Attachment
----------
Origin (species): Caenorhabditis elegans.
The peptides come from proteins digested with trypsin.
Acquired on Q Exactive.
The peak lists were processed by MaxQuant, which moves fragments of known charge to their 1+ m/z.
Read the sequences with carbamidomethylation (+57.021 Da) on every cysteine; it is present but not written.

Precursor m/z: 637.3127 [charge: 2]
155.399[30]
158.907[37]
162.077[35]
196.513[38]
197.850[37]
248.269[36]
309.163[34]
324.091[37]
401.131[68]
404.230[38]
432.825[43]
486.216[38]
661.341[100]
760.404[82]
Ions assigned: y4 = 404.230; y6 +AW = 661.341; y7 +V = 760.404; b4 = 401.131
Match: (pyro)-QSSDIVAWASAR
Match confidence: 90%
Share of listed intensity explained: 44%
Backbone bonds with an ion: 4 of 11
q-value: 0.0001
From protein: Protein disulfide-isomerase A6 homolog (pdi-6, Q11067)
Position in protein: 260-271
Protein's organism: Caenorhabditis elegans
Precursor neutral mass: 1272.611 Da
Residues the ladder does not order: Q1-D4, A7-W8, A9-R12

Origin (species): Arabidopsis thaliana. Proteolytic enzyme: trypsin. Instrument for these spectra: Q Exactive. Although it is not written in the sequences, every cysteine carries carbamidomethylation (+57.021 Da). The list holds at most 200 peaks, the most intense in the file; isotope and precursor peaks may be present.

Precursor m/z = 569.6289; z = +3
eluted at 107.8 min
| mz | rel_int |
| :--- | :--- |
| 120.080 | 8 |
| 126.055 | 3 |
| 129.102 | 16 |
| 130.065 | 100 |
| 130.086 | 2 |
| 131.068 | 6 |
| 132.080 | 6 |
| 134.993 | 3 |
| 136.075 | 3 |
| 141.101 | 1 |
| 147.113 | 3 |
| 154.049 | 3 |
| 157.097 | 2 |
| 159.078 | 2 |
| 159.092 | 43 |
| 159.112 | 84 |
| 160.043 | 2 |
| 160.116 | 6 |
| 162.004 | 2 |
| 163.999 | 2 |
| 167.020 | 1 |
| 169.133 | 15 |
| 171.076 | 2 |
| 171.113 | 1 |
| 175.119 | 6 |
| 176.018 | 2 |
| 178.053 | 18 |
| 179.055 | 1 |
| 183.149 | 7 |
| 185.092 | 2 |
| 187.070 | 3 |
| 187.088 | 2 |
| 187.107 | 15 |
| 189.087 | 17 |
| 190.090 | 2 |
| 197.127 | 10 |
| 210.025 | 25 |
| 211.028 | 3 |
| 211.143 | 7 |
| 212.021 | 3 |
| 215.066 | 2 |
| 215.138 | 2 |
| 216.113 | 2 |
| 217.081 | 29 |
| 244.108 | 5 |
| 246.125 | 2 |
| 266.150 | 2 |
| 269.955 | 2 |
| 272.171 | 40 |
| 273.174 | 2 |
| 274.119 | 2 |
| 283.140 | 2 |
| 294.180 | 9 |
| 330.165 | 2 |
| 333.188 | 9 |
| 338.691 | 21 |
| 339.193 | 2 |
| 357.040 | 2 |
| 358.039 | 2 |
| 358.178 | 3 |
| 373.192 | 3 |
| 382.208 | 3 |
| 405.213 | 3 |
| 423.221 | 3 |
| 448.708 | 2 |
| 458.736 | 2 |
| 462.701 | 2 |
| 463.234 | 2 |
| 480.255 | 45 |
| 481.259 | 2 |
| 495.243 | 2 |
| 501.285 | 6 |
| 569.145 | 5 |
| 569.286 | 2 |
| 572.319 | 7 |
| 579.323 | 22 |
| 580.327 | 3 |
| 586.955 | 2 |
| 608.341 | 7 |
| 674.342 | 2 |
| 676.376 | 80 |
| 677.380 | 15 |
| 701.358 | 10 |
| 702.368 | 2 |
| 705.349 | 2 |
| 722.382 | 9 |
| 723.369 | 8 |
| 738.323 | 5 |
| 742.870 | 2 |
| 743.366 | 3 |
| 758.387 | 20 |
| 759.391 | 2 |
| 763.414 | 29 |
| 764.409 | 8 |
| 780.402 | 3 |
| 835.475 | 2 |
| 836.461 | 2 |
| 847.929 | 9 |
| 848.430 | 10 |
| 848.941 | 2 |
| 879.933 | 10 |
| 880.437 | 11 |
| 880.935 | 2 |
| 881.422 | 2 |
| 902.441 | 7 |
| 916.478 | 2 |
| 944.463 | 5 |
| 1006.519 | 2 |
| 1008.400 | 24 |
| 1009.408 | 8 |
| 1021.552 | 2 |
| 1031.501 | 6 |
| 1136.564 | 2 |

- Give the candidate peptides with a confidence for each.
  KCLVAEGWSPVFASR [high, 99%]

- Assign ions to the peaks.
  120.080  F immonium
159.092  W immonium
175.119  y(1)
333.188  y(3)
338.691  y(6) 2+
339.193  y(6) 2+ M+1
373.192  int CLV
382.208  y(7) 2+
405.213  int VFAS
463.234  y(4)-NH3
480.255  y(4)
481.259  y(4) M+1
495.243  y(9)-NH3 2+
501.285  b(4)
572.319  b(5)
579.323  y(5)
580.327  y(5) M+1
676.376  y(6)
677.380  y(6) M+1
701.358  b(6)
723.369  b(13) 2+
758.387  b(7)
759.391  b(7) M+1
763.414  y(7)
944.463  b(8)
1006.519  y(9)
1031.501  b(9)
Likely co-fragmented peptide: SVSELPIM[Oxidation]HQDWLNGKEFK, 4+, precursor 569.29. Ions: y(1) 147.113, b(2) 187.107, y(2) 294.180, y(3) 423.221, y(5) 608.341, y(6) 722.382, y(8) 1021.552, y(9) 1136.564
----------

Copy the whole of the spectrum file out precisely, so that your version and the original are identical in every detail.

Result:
Origin (species): Caenorhabditis elegans.
The peptides come from proteins digested with trypsin.
Acquired on Q Exactive.
The peak lists were processed by MaxQuant, which moves fragments of known charge to their 1+ m/z.
Read the sequences with carbamidomethylation (+57.021 Da) on every cysteine; it is present but not written.

Precursor m/z: 637.3127 [charge: 2]
155.399[30]
158.907[37]
162.077[35]
196.513[38]
197.850[37]
248.269[36]
309.163[34]
324.091[37]
401.131[68]
404.230[38]
432.825[43]
486.216[38]
661.341[100]
760.404[82]
Ions assigned: y4 = 404.230; y6 +AW = 661.341; y7 +V = 760.404; b4 = 401.131
Match: (pyro)-QSSDIVAWASAR
Match confidence: 90%
Share of listed intensity explained: 44%
Backbone bonds with an ion: 4 of 11
q-value: 0.0001
From protein: Protein disulfide-isomerase A6 homolog (pdi-6, Q11067)
Position in protein: 260-271
Protein's organism: Caenorhabditis elegans
Precursor neutral mass: 1272.611 Da
Residues the ladder does not order: Q1-D4, A7-W8, A9-R12

Origin (species): Arabidopsis thaliana. Proteolytic enzyme: trypsin. Instrument for these spectra: Q Exactive. Although it is not written in the sequences, every cysteine carries carbamidomethylation (+57.021 Da). The list holds at most 200 peaks, the most intense in the file; isotope and precursor peaks may be present.

Precursor m/z = 569.6289; z = +3
eluted at 107.8 min
| mz | rel_int |
| :--- | :--- |
| 120.080 | 8 |
| 126.055 | 3 |
| 129.102 | 16 |
| 130.065 | 100 |
| 130.086 | 2 |
| 131.068 | 6 |
| 132.080 | 6 |
| 134.993 | 3 |
| 136.075 | 3 |
| 141.101 | 1 |
| 147.113 | 3 |
| 154.049 | 3 |
| 157.097 | 2 |
| 159.078 | 2 |
| 159.092 | 43 |
| 159.112 | 84 |
| 160.043 | 2 |
| 160.116 | 6 |
| 162.004 | 2 |
| 163.999 | 2 |
| 167.020 | 1 |
| 169.133 | 15 |
| 171.076 | 2 |
| 171.113 | 1 |
| 175.119 | 6 |
| 176.018 | 2 |
| 178.053 | 18 |
| 179.055 | 1 |
| 183.149 | 7 |
| 185.092 | 2 |
| 187.070 | 3 |
| 187.088 | 2 |
| 187.107 | 15 |
| 189.087 | 17 |
| 190.090 | 2 |
| 197.127 | 10 |
| 210.025 | 25 |
| 211.028 | 3 |
| 211.143 | 7 |
| 212.021 | 3 |
| 215.066 | 2 |
| 215.138 | 2 |
| 216.113 | 2 |
| 217.081 | 29 |
| 244.108 | 5 |
| 246.125 | 2 |
| 266.150 | 2 |
| 269.955 | 2 |
| 272.171 | 40 |
| 273.174 | 2 |
| 274.119 | 2 |
| 283.140 | 2 |
| 294.180 | 9 |
| 330.165 | 2 |
| 333.188 | 9 |
| 338.691 | 21 |
| 339.193 | 2 |
| 357.040 | 2 |
| 358.039 | 2 |
| 358.178 | 3 |
| 373.192 | 3 |
| 382.208 | 3 |
| 405.213 | 3 |
| 423.221 | 3 |
| 448.708 | 2 |
| 458.736 | 2 |
| 462.701 | 2 |
| 463.234 | 2 |
| 480.255 | 45 |
| 481.259 | 2 |
| 495.243 | 2 |
| 501.285 | 6 |
| 569.145 | 5 |
| 569.286 | 2 |
| 572.319 | 7 |
| 579.323 | 22 |
| 580.327 | 3 |
| 586.955 | 2 |
| 608.341 | 7 |
| 674.342 | 2 |
| 676.376 | 80 |
| 677.380 | 15 |
| 701.358 | 10 |
| 702.368 | 2 |
| 705.349 | 2 |
| 722.382 | 9 |
| 723.369 | 8 |
| 738.323 | 5 |
| 742.870 | 2 |
| 743.366 | 3 |
| 758.387 | 20 |
| 759.391 | 2 |
| 763.414 | 29 |
| 764.409 | 8 |
| 780.402 | 3 |
| 835.475 | 2 |
| 836.461 | 2 |
| 847.929 | 9 |
| 848.430 | 10 |
| 848.941 | 2 |
| 879.933 | 10 |
| 880.437 | 11 |
| 880.935 | 2 |
| 881.422 | 2 |
| 902.441 | 7 |
| 916.478 | 2 |
| 944.463 | 5 |
| 1006.519 | 2 |
| 1008.400 | 24 |
| 1009.408 | 8 |
| 1021.552 | 2 |
| 1031.501 | 6 |
| 1136.564 | 2 |

- Give the candidate peptides with a confidence for each.
  KCLVAEGWSPVFASR [high, 99%]

- Assign ions to the peaks.
  120.080  F immonium
159.092  W immonium
175.119  y(1)
333.188  y(3)
338.691  y(6) 2+
339.193  y(6) 2+ M+1
373.192  int CLV
382.208  y(7) 2+
405.213  int VFAS
463.234  y(4)-NH3
480.255  y(4)
481.259  y(4) M+1
495.243  y(9)-NH3 2+
501.285  b(4)
572.319  b(5)
579.323  y(5)
580.327  y(5) M+1
676.376  y(6)
677.380  y(6) M+1
701.358  b(6)
723.369  b(13) 2+
758.387  b(7)
759.391  b(7) M+1
763.414  y(7)
944.463  b(8)
1006.519  y(9)
1031.501  b(9)
Likely co-fragmented peptide: SVSELPIM[Oxidation]HQDWLNGKEFK, 4+, precursor 569.29. Ions: y(1) 147.113, b(2) 187.107, y(2) 294.180, y(3) 423.221, y(5) 608.341, y(6) 722.382, y(8) 1021.552, y(9) 1136.564